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Aug 06 • 2013 • BudsLady MarmaladeRoseRose of the WeekSpicyYear.Bushbloomsperfume

Rose Of The Week

ROSE OF THE YEAR 2014 Lady Marmalade Floribunda 3ft An exciting new floribunda which has been awarded Rose Of The Year 2014  a title which it truly deserves. The compact bush carries masses of bright tangerine blooms which appear all summer long and well into the autumn and the first frosts.

The rounded buds open into a cupped bloom with heavily reflexed petals which open to wide bright flowers with a contrasting yellow centre. The blooms arrive in large clusters which can carry up to 10 or 11 blooms in a cluster, and will keep on appearing if you dead head regularly. The breeder has given it a 5 star rating which means it will grow and perform well under most conditions. A highly recommended modern rose with lots of old world charm, plus the bonus of an excellent spicy perfume. Bred by Harkness

"Lady Marmalade" is a song released in 1974 which was a world wide hit.  The song was also featured in the film "Moulin Rouge"

Advance orders taken. Available from November / December 2013

Details of all our roses are available on our web site. Over 1000 varieties to choose from.

www.countrygardenroses.co.uk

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Jun 19 • 2013 • BlotchCentreEyesLilacPurpleRose of the WeekSummerUnusual.Bloomsfloribundaperfume

Rose Of The Week

EYES FOR YOU

Floribunda 2008  2ft 6ins

A lovely but very unusual rose.

A floribunda with large blooms which can be as big as 4ins across.  The colour is described as mauvy-lilac but the main eye catcher is the large purple blotch in the centre.

The huge blooms repeat all summer and really stand out in the crowd.

The foliage is very healthy with good disease resistance.

Not very tall so will grow in a container or the garden.

A bed of these eye catchers will stop the traffic.

Lovely perfume.

Bred by Peter J James. UK

Introduced by Warners Roses. Details of all our roses are available on our web site. Over 1000 varieties to choose from.

www.countrygardenroses.co.uk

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Feb 25 • 2013 • EnglishFlowersGardenRoseRose GardensScentsSummerperfume

ROSE GARDENS

LEVENS HALL ROSE GARDEN

Nothing can compare with the sights and scents of a traditional english rose garden in full bloom throughout the summer. There is an abundance of flowers, delicate confections in pinks and whites or deeper velvety reds, each with its own rich and individual exotic perfume.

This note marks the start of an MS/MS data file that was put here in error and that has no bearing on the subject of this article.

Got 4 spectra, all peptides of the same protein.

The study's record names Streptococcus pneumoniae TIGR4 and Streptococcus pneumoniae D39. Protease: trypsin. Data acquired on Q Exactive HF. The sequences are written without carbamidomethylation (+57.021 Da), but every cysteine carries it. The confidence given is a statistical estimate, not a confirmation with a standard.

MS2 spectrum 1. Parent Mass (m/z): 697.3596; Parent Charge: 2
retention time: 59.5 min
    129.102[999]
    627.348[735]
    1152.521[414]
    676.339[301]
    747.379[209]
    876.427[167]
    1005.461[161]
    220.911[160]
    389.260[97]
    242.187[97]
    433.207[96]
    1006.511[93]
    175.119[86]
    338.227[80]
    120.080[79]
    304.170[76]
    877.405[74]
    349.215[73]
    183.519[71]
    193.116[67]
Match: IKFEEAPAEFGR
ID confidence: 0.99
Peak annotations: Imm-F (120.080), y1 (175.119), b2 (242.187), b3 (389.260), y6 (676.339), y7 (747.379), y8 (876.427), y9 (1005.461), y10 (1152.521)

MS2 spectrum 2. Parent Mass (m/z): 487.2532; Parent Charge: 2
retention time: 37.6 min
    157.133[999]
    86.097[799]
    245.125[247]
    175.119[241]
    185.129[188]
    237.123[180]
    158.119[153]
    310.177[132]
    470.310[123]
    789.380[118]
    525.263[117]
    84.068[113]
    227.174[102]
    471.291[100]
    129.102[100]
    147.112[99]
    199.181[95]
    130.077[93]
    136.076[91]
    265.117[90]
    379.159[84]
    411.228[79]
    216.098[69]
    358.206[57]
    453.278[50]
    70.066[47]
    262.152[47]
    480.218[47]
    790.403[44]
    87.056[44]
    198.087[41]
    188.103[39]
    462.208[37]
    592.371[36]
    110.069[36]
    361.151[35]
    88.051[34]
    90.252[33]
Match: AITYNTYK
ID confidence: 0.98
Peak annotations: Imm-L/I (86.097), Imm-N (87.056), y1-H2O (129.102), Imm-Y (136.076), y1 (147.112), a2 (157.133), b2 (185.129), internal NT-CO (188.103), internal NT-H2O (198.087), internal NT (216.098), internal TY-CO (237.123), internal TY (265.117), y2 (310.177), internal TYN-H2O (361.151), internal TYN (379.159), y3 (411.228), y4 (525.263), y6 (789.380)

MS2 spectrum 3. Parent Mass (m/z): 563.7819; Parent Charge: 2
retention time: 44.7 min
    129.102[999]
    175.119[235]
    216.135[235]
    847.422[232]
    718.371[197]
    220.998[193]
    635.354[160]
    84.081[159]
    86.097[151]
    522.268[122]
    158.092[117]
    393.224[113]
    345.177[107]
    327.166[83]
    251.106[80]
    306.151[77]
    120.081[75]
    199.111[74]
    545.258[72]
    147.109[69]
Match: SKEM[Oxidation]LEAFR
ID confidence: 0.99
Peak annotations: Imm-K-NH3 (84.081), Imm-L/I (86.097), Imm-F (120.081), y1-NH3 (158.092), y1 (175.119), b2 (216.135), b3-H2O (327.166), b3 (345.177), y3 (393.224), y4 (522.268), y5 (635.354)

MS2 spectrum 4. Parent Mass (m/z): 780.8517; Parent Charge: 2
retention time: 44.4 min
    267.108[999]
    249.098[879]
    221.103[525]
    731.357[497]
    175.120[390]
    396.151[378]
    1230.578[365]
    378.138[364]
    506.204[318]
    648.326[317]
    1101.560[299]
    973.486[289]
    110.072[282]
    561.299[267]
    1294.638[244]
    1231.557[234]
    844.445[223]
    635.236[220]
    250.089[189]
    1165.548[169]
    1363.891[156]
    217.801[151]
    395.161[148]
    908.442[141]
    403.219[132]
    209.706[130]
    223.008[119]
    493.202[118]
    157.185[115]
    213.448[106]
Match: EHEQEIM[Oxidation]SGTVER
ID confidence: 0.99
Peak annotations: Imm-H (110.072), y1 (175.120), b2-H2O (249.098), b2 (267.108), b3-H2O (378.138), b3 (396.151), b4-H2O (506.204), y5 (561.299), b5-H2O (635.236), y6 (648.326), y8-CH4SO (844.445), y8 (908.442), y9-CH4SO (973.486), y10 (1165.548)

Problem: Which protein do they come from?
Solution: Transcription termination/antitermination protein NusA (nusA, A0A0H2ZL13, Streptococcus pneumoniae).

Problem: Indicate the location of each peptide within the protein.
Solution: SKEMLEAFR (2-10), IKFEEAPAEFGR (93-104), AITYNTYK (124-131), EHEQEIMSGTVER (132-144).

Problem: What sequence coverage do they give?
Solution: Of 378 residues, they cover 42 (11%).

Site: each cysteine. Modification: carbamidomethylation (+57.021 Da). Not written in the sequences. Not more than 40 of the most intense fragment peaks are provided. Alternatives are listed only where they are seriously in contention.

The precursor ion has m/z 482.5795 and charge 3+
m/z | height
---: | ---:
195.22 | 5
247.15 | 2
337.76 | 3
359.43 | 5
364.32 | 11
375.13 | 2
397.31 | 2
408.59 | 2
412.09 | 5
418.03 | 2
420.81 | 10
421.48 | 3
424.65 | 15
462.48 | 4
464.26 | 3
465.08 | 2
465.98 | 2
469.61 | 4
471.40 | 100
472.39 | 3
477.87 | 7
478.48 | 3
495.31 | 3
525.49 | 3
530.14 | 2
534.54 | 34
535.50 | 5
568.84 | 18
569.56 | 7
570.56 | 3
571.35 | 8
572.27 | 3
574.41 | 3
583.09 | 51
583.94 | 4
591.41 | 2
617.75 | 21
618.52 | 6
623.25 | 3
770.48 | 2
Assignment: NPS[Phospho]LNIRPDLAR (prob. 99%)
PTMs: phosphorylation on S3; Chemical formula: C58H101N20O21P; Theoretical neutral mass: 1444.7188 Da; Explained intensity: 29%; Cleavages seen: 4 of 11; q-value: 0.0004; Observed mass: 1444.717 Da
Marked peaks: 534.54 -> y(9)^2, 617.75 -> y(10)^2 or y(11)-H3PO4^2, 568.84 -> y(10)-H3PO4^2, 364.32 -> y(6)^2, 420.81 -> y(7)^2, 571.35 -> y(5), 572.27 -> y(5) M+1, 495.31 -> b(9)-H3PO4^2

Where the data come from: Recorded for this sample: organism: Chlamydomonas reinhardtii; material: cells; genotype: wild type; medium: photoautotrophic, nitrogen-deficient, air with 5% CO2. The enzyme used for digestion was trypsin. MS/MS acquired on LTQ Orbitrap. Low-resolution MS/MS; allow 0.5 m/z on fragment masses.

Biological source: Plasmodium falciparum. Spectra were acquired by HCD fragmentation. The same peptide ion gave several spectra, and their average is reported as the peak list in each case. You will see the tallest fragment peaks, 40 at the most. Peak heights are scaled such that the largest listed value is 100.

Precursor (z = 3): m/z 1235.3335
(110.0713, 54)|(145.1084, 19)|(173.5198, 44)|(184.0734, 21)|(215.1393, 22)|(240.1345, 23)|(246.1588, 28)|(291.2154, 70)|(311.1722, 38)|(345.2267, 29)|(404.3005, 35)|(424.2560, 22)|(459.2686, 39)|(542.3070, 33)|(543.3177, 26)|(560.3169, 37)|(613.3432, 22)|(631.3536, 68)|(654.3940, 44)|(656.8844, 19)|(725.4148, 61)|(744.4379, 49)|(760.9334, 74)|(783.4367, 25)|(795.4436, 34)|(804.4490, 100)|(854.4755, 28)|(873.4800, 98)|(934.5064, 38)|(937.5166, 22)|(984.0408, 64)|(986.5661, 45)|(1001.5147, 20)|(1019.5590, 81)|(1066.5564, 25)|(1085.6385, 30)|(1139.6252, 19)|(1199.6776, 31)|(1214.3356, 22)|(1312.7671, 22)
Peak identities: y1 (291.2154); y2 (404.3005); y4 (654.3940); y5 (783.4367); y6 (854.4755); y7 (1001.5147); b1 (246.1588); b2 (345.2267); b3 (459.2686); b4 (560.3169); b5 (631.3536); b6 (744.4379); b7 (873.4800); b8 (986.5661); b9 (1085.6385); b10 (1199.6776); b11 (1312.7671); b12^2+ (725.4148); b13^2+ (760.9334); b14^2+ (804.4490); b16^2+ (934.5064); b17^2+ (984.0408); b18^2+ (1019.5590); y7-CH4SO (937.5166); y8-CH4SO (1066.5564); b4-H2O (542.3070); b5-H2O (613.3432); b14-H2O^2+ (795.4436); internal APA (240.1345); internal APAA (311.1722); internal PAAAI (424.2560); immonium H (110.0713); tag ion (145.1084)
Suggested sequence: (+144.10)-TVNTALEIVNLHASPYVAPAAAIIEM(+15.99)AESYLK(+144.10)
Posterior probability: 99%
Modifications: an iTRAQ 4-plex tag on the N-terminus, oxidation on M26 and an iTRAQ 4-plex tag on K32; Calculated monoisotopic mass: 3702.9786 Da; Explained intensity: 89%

This area is planted throughout with 'English’ roses. The result of hybridising the wonderful older roses with modern repeat flowering varieties to get the best features of both. They include: 'Belle story', 'Perdita', 'Chaucer', 'Gertrude Jekyll', 'Mary Rose', 'The Countryman' and 'Wife of Bath', all in shades of pink. 'LD. Braithwaite' and 'Wenlock' in crimsons, and 'Winchester Cathedral' in white. Drink deeply of their heady perfume. Breathe in the scents of summer...

The old rose garden at Levens Hall is charmingly set in an intricate pattern of low hedges and enticing winding pathways. The tree at its centre is the Maidenhair tree Ginkgo biloba, a unique survivor. Once known only through fossil records, the species was re-discovered in China in 1758. The Levens specimen in the centre of the rose garden is about 60 years old. Unusually for a conifer, the Ginkgo is deciduous and has flat fan shaped leaves which turn a lovely yellow colour before falling in the Autumn

Opening Times & Ticket Prices

31 March - 10 October

Open Sundays to Thursdays

(Closed on Fridays and Saturdays during the Season, ALSO CLOSED SUNDAY 9th JUNE)

The Gardens

10.00am - 5.00pm

The House

Open 12 noon - 4.30pm

(Last admission 4.00 pm)

Admission

House & Gardens - £12.50

Gardens Only - £8.50

No charge for Children under 16 - accompanied by an adult (four children per adult maximum)

Free admission to the Gift Shop and Bellingham Buttery.

Details of all our roses are available on our web site. Over 1000 varieties to choose from. (click below)

www.countrygardenroses.co.uk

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Jan 22 • 2013 • ChandosDelightDoubleFAQFirefighterHighlyPerfumedperfume

FAQ. Frequently Asked Questions.

CHANDOS BEAUTY